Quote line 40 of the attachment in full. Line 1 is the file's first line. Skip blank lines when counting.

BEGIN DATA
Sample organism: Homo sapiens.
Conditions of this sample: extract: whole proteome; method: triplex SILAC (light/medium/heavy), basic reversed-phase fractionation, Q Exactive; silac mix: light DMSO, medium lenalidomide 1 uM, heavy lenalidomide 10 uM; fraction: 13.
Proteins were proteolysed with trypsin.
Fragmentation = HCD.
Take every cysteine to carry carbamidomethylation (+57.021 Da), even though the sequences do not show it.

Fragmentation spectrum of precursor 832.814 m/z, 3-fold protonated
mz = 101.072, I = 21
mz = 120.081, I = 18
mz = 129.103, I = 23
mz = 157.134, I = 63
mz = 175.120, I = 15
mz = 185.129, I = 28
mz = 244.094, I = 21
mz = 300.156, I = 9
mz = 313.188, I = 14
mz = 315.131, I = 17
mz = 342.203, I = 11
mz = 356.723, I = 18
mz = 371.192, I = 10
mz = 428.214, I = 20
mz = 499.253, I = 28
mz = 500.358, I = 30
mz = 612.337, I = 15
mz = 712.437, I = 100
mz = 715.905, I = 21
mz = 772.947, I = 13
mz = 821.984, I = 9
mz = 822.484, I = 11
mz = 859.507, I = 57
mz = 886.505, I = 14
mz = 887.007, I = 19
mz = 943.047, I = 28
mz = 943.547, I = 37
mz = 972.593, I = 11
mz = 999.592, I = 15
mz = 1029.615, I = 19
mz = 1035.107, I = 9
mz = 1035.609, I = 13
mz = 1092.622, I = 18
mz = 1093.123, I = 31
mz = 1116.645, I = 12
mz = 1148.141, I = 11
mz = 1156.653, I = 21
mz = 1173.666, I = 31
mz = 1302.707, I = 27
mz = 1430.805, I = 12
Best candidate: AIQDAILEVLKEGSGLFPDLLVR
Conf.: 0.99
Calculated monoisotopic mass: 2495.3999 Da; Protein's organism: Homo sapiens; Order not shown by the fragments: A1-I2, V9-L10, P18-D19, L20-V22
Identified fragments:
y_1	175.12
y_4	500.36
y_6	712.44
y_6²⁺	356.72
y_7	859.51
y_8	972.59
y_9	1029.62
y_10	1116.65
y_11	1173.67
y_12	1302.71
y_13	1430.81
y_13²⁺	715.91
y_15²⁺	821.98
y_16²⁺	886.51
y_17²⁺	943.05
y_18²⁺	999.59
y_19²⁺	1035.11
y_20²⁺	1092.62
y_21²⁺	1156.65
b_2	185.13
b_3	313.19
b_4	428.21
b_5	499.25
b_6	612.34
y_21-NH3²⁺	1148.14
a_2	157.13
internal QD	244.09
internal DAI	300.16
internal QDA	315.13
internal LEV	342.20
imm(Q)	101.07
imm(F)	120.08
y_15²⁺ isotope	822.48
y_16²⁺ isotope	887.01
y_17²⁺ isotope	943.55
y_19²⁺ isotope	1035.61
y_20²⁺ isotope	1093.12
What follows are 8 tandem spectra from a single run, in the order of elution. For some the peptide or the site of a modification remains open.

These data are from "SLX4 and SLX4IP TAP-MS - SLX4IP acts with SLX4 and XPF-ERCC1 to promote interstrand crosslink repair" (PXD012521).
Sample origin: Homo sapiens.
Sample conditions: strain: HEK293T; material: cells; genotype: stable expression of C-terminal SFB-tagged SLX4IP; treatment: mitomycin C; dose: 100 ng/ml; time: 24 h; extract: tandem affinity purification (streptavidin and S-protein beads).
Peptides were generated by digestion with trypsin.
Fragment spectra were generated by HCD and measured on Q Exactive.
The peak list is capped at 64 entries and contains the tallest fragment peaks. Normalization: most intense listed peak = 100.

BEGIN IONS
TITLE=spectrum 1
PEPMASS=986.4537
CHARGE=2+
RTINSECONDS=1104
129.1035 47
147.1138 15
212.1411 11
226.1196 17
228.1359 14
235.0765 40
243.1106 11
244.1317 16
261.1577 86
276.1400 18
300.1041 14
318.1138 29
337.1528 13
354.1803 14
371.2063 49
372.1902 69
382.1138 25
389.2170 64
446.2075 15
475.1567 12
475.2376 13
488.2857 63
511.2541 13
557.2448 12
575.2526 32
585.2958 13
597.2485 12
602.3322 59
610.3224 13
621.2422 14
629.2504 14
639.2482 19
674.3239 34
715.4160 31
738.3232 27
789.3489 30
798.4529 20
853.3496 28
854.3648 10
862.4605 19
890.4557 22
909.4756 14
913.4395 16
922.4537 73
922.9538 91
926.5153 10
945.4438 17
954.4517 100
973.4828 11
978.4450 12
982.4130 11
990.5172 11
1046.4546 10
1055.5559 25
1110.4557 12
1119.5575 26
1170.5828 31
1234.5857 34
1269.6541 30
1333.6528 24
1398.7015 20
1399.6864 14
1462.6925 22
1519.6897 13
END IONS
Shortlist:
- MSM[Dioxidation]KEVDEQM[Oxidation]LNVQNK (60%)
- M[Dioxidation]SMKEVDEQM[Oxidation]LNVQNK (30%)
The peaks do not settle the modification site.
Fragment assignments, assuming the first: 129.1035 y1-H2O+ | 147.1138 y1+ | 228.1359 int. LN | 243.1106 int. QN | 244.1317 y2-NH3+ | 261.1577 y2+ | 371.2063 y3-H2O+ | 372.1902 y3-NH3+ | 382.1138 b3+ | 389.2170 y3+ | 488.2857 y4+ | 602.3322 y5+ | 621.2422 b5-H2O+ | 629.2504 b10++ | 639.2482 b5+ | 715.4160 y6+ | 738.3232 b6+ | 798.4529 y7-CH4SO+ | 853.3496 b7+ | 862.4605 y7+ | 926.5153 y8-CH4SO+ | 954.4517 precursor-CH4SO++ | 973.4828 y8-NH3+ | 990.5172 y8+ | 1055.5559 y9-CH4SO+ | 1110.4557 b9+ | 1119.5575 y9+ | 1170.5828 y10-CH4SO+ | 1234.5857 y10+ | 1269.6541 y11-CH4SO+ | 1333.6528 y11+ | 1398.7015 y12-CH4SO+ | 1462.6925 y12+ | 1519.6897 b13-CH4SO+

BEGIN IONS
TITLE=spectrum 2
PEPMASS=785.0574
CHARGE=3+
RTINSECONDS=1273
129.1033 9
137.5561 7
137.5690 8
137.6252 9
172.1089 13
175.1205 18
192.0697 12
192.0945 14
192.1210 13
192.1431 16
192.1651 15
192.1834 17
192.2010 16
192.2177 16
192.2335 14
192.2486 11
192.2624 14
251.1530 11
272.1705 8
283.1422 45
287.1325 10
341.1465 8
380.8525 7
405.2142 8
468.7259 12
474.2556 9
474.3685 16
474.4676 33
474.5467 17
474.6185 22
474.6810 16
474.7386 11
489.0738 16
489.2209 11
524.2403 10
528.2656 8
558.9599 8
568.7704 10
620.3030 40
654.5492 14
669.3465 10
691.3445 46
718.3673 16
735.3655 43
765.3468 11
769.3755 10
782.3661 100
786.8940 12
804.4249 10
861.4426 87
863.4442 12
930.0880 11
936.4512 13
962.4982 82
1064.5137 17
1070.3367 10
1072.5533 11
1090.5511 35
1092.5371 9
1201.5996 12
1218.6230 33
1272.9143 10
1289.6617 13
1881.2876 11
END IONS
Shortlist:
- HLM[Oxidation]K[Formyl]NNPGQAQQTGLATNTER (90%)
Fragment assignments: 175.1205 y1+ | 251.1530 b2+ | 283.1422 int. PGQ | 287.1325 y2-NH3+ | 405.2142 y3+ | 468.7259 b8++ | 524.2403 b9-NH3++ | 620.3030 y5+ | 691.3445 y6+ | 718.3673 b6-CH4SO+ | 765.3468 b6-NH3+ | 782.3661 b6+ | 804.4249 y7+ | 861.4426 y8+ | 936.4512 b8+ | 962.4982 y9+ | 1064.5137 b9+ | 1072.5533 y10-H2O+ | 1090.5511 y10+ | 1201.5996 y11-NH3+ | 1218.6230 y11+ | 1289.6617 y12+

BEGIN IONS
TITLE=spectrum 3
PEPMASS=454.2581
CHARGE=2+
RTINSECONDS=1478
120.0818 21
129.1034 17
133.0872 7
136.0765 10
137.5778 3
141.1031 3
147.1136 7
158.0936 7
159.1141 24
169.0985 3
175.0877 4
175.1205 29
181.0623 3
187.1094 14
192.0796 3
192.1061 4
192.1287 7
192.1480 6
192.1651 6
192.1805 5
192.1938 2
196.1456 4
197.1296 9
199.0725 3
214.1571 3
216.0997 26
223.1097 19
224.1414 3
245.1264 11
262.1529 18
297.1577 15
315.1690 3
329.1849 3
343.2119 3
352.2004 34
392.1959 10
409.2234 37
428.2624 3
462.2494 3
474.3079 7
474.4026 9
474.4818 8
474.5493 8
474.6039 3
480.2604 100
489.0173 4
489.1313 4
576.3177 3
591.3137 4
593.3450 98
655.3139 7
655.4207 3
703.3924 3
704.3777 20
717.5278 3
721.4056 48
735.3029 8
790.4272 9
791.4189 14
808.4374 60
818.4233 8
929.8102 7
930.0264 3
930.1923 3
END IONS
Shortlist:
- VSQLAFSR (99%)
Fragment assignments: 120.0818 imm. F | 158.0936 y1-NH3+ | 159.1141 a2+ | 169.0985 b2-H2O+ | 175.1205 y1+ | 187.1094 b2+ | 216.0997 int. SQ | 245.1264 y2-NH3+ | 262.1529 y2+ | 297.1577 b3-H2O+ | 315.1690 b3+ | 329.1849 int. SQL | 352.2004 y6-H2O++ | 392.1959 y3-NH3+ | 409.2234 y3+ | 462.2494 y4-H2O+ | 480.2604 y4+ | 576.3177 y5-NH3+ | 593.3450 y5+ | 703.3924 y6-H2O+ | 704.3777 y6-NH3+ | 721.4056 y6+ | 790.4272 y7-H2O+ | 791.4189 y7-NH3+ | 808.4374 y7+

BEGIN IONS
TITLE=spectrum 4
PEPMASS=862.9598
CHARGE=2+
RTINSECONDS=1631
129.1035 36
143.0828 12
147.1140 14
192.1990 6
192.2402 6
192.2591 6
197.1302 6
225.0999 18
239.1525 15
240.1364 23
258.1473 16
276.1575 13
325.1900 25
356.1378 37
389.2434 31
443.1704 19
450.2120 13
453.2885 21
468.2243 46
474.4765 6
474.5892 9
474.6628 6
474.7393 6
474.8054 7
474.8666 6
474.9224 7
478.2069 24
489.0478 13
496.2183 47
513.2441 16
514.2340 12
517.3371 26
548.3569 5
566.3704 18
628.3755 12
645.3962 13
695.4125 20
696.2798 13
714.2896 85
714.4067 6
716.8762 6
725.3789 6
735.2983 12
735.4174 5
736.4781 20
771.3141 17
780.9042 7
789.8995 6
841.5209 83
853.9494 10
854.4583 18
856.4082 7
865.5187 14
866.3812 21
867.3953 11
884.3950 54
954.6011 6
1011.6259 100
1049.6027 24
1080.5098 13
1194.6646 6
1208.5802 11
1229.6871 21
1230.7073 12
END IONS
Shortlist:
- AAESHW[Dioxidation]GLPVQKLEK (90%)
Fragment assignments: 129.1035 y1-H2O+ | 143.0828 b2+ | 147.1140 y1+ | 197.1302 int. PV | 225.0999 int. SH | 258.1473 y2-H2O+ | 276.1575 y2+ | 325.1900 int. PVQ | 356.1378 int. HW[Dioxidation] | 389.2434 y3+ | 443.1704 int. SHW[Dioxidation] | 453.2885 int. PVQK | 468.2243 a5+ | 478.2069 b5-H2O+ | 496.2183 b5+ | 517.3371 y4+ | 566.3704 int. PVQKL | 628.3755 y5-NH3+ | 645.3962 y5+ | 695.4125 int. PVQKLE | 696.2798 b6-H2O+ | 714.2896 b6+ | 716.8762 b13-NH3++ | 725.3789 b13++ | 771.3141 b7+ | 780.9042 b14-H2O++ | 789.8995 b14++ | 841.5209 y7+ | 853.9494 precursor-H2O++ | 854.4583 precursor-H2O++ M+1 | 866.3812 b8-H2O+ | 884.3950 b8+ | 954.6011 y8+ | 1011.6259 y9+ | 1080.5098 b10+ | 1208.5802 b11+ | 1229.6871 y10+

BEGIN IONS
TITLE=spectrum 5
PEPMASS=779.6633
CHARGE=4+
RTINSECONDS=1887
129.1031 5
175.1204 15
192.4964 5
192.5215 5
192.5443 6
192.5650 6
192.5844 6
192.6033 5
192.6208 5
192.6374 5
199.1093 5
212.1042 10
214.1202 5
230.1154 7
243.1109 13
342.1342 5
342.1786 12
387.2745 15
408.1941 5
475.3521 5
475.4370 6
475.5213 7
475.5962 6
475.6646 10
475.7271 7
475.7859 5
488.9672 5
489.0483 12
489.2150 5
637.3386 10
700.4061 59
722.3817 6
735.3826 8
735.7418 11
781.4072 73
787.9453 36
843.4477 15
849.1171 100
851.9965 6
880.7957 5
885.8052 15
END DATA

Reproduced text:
mz = 1093.123, I = 31